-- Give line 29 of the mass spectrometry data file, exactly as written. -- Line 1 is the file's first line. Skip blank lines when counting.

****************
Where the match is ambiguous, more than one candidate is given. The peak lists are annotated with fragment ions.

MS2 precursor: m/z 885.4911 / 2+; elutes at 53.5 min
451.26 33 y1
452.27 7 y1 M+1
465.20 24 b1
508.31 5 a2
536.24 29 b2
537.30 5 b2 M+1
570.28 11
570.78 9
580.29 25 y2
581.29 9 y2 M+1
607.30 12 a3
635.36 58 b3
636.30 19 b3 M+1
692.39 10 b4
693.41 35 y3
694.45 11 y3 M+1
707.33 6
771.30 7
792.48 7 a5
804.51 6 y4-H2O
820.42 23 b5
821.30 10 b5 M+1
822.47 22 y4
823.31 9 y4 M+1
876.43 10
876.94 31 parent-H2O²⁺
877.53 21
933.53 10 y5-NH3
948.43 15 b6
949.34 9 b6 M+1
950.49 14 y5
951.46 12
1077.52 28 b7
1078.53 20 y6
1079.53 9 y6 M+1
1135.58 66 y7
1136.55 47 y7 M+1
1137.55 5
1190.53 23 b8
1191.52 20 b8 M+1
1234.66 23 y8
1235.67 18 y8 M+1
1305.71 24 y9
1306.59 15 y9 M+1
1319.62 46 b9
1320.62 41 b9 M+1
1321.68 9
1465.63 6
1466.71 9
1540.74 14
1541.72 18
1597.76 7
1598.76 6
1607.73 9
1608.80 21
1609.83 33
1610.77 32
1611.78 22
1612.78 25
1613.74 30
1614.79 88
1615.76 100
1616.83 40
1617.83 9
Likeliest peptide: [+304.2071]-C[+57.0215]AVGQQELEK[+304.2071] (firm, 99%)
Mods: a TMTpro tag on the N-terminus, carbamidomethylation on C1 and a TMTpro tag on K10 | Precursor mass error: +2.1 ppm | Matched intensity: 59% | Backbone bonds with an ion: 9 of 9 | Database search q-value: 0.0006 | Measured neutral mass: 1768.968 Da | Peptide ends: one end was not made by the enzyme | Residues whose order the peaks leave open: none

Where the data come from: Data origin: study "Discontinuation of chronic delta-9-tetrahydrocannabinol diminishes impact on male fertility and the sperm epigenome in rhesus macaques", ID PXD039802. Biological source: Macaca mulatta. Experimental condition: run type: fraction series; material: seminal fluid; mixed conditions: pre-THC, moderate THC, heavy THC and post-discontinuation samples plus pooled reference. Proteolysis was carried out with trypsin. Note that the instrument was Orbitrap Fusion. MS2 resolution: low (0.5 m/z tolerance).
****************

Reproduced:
877.53 21